“I was very thankful that I had my older sisters and my mom to help with my application and show me the way extracurriculars are important as well as education and just being well-rounded overall,” she said.

Beyond her academics at UCLA, Tina said she was actively involved in the Afrikan Student Union and served as the president of Zeta Phi Beta Sorority, Inc. while working two jobs to pay tuition.

Briana said she served as a tutor for Amigos de UCLA and was a sports writer for Nommo Newsmagazine, a UCLA Student Media publication. Ashley also said she volunteered for UNICEF and interned for SHAPE – a club for increasing access to higher education for Black youth.

Most recently, Jazmin served as vice president of Curls U – a club that promotes Black hair care and gender inclusivity – and as a coordinating chair for the Black Fitness Society, she said.

All three sisters worked at the UCLA Store during their college careers.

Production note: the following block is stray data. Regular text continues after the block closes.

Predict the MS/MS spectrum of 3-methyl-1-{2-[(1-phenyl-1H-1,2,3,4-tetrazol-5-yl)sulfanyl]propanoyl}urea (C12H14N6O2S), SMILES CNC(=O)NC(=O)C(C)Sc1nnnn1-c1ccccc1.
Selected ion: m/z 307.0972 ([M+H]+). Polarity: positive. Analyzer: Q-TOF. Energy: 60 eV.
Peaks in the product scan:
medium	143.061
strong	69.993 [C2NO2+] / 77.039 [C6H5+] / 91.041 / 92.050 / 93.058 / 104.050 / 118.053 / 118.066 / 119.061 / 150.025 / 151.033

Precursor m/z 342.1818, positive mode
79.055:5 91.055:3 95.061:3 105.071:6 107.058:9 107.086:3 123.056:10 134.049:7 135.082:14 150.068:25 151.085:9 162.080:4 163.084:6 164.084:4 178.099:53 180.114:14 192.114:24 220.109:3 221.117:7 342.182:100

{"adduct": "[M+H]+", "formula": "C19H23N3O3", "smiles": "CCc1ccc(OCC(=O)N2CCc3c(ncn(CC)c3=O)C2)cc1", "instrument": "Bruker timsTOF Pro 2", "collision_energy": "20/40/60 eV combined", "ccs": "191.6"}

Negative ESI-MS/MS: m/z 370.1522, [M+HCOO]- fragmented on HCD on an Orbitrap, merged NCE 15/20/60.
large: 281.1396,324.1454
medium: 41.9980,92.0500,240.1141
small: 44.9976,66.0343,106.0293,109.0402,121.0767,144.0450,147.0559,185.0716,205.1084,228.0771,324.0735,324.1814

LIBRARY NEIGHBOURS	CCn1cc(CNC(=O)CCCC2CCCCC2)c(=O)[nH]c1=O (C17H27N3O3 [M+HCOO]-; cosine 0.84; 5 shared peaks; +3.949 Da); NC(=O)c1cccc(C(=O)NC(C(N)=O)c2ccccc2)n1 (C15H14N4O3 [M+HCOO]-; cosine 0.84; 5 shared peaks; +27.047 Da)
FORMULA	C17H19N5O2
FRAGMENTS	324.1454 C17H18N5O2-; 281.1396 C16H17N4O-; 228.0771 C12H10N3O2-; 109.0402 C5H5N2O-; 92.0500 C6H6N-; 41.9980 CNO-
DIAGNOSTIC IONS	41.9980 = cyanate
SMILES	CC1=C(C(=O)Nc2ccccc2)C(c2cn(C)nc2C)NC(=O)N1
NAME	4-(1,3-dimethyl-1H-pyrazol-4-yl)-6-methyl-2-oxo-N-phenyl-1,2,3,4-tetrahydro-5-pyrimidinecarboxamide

From left to right: Briana Savage, Jazmin Choyce, Ashley Choyce and Tina Choyce standing on Janss Steps. (Courtesy of Briana Savage)
From left to right: Briana Savage, Jazmin Choyce, Ashley Choyce and Tina Choyce, standing on Janss Steps. (Courtesy of Briana Savage)

Despite the family members participating in various activities on campus, all said they shared the complex experience of being a Black woman at UCLA, a predominantly white and Asian institution. Each member of the family said they experienced racism and microaggressions by their peers and professors during their time in Westwood.

“I went to a predominantly Black middle school and high school,” she said. “Going to UCLA, where there weren’t a lot of Black people, was really a culture shock.”

Tina added that there were more Black students in the 1980s than there are now at her alma mater. This decline was in part caused by the 1996 passing of Proposition 209, which banned affirmative action across the UC.

“There were a few times where I would deal with racist comments from other students accusing me of getting into UCLA because of affirmative action, which was illegal at the time and not the reason why I was at UCLA,” Briana said.

Intersectionality is important since Black women have to deal with both racial and gender discrimination, Briana added, saying she did not notice how salient her identities were until attending UCLA and learning academic terms in education courses that aligned with her experiences.

Despite the challenges each family member encountered, all said the Black community brought a sense of belonging to their time at UCLA.